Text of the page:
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Midwest League Profile

The Ripper

Eldon Repulski -- I'm told he was already "Rip" -- was one of our league's first stars. Playing outfield for a mediocre West Frankfort squad, he belted 10 homers and had 74 runs batted in. (The league was playing a 112 game season, so you need to adjust expectations. These are decent, but hardly overwhelming, numbers.) Rip's homer total led the Illinois State League in its inaugural summer, but Billy Klaus took the RBI title with 84.


Rip was in his first professional season. West Frankfort was affiliated with the Cardinals, and Repulski was on his way up the ladder. His ISL numbers look a whole lot like his typical big league year:

  G   H  R   H 2B 3B HR RBI BB SO SB HBP  BA   OBA  SLG
111 435 73 122  9  8 10  74 46 89 45   4 .280 .355 .407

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He made it to the bigs in 1953, played with the Cards for four years, then the Phils, the Dodgers, and the BoSox, and retired after a 1961 stint in the International League. He had a bit more power by the time he reached St. Louis, and of course they didn't let him run up that kind of steal total.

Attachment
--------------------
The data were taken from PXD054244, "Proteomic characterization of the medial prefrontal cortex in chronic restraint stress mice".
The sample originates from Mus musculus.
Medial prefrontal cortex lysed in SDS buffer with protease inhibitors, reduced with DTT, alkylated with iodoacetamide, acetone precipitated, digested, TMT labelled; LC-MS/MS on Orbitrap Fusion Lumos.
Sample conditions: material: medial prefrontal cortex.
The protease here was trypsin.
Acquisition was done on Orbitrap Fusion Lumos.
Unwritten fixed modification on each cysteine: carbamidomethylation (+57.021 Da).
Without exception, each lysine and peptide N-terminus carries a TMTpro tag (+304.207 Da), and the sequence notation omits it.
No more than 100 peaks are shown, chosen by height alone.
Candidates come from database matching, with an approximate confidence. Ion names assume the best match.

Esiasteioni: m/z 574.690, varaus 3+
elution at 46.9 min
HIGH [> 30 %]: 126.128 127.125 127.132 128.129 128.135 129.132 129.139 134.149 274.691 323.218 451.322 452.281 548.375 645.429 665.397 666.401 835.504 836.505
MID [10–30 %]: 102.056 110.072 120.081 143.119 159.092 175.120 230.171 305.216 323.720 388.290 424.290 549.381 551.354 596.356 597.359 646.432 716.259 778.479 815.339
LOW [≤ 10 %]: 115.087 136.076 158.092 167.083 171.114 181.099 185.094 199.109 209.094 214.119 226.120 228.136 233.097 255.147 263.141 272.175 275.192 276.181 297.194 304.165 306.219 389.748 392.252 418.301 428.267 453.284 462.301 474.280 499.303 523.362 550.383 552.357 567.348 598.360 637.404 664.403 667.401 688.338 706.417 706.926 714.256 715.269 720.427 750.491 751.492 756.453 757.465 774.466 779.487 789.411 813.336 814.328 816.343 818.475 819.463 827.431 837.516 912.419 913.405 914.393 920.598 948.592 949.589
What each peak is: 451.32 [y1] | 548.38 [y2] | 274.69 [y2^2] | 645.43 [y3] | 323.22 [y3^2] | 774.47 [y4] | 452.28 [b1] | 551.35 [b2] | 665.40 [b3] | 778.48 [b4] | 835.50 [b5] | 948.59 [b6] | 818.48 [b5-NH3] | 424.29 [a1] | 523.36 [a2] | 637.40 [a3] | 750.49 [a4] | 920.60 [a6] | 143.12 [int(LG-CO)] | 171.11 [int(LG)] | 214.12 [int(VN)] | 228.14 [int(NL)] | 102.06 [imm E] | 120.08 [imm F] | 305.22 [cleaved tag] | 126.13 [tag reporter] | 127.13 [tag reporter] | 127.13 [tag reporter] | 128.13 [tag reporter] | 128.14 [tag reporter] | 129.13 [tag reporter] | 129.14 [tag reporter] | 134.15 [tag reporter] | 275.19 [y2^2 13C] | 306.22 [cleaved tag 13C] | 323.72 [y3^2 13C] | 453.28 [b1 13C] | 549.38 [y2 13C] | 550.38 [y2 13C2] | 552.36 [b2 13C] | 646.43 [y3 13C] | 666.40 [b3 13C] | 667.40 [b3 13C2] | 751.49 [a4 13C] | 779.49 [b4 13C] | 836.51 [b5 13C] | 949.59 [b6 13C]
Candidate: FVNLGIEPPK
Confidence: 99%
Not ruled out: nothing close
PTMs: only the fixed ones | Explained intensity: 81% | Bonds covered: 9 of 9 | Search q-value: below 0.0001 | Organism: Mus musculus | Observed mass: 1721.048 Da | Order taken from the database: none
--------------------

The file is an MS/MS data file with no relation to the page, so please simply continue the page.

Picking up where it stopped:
He had five solid seasons in the National League, then the Dodgers and the Sox used him off the bench. When Rip played full time, he contributed a little power and decent speed. Which is good enough; they can't all be stars.


Rip Repulski's major league career.


My memories of Rip are from baseball cards, when I was trading them in the mid-fifties. My stats source, Pat Doyle, volunteered that he'd watched Rip play in Rochester and Syracuse, long ago, and thought well of him. That's why Pat collects stats, and why I maintain this website: They keep memories alive.

Neill Sanders, an administrator and professor at the University of Rochester, is writing a book about Repulski. I'm looking forward to reading it.


This profile originated as the December 19, 1999, Midwest League Tidbit on the Midwest League Mailing List.

Cepeda
Fisk
Hill
Marichal
Martinez
McCord
Meyer
Molitor
Morman
Mull
Repulski
Ripken
Rodriguez
Simmons
Sprout
Torchia
Tracy
Wilson
Wolff
Wren
Zapp


The Midwest League plays Single-A, professional baseball in America's agricultural and industrial heartland. 16 teams play a 140 game schedule which begins in early April and ends Labor Day weekend.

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This website is a private project and has no official relation with or sanction from the Midwest League or Minor League Baseball.
The opinions expressed on this page are mine, and are worth about that.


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